William Columbus Ferril.

The Connecticut quarterly (Volume 2) online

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heart so that he keep what he hath got I would therefore have him say pretty
often to the girls. I would also have the girls keep what they have learnt of
the Grammar and get by heart as far as Jonathan hath learnt, he can keep

them as far as he had learnt — and
would have both him and them
keep their writing, and therefore
write much oftener than they did
when I was at home. I have left
paper enough for them which they
may use to that end."

The expedition failed in its
attempt, and, after two years,
Timothy Edwards returned home
sick and exhausted. Again he
gathered up the reins of discord
and again by the pure words of his
teaching he sought to instill new
hope into the hearts of his tired

His sermons are full of vital
force, well rounded by the breadth
of learning. He preached the story
of a substantial hell and of a per-
fect peace.

Amidst these strange conditions of circumstance the character of Jonathan
Edwards was moulded. His home life was carefully guarded by the refined
influences of his mother and of his little army of sisters, while the strong hand
of his father was ever stretched out to help him. Beyond the high sill of the
parsonage were only crude beginnings, and yet, from the very center of these
primitive surroundings, came the boy who was to become one of the greatest




conquerors of human thought. He was a poetical, dreamy lad, easily moved
by the sights and sounds of that world of uncultivated nature about him. He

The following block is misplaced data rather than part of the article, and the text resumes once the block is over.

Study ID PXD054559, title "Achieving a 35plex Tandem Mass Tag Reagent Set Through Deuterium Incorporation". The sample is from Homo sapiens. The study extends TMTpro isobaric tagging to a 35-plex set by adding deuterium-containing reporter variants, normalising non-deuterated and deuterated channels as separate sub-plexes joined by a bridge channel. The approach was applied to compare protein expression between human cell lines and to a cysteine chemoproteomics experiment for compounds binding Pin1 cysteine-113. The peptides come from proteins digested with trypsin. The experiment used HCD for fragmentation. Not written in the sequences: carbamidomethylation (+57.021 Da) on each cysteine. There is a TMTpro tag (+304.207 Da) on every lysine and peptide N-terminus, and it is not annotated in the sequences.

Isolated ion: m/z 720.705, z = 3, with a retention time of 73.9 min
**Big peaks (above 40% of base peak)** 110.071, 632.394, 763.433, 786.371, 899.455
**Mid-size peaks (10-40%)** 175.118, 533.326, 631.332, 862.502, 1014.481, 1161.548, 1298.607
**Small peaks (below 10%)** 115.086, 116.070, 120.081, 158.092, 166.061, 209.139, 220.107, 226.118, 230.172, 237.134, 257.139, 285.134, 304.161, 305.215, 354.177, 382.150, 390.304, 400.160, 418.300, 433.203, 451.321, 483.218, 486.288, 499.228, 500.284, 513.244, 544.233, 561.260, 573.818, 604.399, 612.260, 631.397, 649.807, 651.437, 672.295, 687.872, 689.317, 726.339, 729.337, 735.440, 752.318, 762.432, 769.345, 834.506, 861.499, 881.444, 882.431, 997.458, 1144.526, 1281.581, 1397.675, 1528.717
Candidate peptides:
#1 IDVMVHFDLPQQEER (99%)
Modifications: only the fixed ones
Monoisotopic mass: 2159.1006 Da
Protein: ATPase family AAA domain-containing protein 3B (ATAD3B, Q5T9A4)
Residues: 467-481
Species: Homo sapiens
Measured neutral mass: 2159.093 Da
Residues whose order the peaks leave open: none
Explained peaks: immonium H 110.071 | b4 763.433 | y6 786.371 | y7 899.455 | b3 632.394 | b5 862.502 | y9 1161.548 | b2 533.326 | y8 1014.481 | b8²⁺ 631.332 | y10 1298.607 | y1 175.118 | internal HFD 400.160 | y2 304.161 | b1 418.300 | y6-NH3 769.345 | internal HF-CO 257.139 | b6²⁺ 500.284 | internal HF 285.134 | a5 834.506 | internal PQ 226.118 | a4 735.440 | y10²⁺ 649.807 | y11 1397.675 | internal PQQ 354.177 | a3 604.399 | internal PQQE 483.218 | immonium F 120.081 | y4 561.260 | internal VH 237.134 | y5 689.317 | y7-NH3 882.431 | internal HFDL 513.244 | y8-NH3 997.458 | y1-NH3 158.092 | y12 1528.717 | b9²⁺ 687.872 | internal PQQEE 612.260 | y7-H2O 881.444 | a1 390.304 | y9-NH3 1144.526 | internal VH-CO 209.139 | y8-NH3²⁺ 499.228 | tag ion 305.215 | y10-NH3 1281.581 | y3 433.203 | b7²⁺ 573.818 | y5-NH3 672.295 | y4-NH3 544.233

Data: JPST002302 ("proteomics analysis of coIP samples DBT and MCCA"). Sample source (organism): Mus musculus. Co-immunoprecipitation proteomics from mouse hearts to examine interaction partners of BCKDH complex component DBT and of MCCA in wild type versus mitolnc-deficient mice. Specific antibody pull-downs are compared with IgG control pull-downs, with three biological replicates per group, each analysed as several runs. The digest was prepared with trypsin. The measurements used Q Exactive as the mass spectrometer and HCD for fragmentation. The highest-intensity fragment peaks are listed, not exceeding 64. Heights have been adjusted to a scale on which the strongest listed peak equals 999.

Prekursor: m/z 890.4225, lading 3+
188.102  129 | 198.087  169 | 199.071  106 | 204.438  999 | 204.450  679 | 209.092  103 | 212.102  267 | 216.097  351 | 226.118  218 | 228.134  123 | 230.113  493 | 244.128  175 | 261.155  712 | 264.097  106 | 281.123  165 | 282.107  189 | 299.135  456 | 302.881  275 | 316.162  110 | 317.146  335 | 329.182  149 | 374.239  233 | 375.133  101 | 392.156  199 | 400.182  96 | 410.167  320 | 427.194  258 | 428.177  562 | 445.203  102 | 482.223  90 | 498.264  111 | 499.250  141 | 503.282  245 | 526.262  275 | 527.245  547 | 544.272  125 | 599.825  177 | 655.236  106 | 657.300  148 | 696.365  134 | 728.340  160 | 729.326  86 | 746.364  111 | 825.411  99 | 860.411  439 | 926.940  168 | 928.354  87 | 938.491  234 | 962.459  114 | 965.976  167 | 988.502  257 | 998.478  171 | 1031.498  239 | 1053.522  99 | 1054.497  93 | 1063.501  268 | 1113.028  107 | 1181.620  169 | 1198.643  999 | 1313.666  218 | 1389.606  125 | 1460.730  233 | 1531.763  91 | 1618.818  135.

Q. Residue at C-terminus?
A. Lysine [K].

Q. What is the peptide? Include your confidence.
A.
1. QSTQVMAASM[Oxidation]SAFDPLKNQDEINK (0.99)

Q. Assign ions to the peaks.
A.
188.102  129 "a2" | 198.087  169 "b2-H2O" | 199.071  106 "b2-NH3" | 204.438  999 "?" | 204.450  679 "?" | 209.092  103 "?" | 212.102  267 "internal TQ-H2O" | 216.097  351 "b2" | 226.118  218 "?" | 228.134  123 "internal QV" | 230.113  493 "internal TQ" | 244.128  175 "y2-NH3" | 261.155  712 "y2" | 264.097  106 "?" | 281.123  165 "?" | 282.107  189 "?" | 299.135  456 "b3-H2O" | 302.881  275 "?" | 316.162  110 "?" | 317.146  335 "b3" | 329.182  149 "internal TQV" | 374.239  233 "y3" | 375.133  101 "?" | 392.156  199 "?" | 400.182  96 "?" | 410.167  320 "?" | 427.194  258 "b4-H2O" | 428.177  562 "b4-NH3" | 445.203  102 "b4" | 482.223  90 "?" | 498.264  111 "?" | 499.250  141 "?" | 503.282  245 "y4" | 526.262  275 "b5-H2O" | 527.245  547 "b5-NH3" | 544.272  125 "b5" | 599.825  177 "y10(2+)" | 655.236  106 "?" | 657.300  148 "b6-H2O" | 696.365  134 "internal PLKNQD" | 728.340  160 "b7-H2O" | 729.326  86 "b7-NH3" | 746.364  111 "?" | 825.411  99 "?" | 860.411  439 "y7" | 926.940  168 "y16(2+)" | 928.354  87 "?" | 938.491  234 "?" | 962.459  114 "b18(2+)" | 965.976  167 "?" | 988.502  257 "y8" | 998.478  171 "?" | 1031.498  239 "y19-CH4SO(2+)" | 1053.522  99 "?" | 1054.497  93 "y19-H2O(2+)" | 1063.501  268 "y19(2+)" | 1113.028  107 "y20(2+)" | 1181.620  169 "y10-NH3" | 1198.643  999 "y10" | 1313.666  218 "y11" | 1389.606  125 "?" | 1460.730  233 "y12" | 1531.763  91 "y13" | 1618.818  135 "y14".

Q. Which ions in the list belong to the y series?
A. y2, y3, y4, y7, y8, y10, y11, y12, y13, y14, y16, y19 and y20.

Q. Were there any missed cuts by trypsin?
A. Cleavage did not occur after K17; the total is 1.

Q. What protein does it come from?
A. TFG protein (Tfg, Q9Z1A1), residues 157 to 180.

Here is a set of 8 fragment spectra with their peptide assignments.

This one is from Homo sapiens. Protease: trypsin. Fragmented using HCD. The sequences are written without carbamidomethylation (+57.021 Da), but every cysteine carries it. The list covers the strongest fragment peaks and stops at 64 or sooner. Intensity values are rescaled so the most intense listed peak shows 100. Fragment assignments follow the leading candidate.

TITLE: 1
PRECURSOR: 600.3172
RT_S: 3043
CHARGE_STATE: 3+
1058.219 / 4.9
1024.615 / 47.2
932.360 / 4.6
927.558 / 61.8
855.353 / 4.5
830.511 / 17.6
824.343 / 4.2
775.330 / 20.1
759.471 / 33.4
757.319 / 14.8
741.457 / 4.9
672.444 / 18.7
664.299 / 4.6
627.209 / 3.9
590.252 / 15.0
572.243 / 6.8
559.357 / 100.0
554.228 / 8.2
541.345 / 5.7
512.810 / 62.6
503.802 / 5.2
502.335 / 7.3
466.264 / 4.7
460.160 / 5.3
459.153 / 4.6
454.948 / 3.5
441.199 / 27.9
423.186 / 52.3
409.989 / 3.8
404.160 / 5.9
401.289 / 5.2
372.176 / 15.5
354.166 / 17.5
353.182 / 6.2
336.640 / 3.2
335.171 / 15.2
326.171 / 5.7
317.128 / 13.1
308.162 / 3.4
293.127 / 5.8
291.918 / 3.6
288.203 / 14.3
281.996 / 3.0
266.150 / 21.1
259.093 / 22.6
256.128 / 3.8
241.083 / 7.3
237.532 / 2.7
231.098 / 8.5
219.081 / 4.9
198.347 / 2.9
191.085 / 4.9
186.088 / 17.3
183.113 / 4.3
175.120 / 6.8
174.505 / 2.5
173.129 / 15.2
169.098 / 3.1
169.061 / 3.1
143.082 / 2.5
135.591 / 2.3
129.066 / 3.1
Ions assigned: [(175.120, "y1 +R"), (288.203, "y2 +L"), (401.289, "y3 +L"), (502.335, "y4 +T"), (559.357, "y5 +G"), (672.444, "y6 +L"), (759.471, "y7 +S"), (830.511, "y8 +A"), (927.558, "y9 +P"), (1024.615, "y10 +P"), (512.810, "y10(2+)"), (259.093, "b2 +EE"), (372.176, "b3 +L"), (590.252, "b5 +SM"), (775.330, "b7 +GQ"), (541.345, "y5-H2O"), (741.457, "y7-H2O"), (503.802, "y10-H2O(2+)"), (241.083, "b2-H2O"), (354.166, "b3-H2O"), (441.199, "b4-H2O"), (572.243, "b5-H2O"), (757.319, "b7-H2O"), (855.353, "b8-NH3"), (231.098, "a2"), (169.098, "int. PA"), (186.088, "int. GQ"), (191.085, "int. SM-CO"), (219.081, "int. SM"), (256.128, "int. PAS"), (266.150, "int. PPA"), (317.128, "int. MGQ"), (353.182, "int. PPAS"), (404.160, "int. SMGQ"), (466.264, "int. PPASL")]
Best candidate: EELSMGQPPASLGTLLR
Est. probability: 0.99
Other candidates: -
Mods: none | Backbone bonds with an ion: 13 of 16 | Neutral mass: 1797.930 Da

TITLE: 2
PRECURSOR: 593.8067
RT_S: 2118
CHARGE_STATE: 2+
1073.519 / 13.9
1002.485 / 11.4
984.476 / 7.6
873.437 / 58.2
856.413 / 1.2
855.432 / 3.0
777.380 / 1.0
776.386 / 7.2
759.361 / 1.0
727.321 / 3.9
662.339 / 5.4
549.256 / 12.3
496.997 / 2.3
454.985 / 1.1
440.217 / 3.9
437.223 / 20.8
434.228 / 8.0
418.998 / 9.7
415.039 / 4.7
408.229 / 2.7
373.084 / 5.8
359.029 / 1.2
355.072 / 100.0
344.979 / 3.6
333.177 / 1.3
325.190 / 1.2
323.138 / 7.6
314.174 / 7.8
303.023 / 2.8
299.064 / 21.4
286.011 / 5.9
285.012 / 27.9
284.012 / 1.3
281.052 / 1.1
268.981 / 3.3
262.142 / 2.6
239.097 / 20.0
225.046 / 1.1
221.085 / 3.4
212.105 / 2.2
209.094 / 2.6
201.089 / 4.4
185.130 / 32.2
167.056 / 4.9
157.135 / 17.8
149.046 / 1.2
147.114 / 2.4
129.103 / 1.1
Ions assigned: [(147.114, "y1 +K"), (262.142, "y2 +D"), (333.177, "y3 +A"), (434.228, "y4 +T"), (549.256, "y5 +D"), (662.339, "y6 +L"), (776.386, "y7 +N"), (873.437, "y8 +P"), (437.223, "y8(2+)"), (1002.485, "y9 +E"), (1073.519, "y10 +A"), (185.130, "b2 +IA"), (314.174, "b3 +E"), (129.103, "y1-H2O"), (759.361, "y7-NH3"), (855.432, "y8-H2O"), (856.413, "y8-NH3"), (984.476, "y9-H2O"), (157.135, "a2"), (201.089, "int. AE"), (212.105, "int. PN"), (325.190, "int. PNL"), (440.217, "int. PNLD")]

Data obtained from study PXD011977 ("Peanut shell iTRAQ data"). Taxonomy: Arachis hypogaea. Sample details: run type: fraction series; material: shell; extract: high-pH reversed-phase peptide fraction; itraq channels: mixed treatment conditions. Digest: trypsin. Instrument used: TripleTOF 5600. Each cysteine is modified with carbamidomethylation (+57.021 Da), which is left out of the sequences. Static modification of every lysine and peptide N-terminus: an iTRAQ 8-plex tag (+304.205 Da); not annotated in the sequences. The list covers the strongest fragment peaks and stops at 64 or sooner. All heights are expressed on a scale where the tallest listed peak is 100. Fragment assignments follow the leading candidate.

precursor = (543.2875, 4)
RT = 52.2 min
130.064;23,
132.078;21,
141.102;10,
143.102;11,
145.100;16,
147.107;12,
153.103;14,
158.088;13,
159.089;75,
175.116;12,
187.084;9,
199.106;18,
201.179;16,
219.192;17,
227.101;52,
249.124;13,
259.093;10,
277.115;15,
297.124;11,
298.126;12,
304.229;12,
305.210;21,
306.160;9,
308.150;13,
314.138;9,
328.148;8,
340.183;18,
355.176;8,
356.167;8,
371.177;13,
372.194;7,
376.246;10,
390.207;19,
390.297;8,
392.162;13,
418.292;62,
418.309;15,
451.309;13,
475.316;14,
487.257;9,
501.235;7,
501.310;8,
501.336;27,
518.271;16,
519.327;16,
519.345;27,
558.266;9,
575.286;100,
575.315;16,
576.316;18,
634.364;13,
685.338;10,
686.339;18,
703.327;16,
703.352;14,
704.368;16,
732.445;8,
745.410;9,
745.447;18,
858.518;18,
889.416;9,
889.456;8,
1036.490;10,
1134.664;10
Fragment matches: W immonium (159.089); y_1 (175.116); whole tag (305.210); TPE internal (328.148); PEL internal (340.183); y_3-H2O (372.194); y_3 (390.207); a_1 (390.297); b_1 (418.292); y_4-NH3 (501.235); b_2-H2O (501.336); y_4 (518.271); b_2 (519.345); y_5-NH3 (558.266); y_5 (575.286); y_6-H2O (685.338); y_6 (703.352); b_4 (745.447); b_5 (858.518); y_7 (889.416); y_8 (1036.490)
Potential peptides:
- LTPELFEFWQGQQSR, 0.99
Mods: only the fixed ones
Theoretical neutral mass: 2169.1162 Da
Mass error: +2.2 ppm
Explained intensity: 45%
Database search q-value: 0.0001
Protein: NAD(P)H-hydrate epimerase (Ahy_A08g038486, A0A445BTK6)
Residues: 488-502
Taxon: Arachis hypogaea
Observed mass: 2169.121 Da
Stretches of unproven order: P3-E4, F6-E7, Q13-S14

loved to wander along the brook by the edge of the forest and he was subject
to strange religious impressions. When a mere child he and a couple of com-
rades erected a booth in a swamp close by and retired to it each day for
prayer. The two little comrades were willing enough to drive the nails, but
when the next chapter of the episode was disclosed, we can hardly believe that
their boyish fancies would allow them to leave the butterflies and dancing
sunbeams for quiet meditation. I suspect that the little Jonathan was left
to solitary reflection.

When scarcely beyond the age of babyhood the originality of his thoughts
is very impressive, and the letter which he wrote when only twelve years old


is strikingly unnatural in its deep suggestions. Someone had stated that the
soul was material and dwelt in the bodi' until the resurrection. The idea im-
pressed the thoughtful little listener as ridiculous. His reply is full of a hid-
den humor:

" I am informed y' you have advanced a notion y* the soul is material &
keeps w'h y^ body till y*^ resurrection, as I am aprofest lover of novelty you
must alow me to be much entertained by this discovery, ist I w

Online LibraryWilliam Columbus FerrilThe Connecticut quarterly (Volume 2) → online text (page 4 of 46)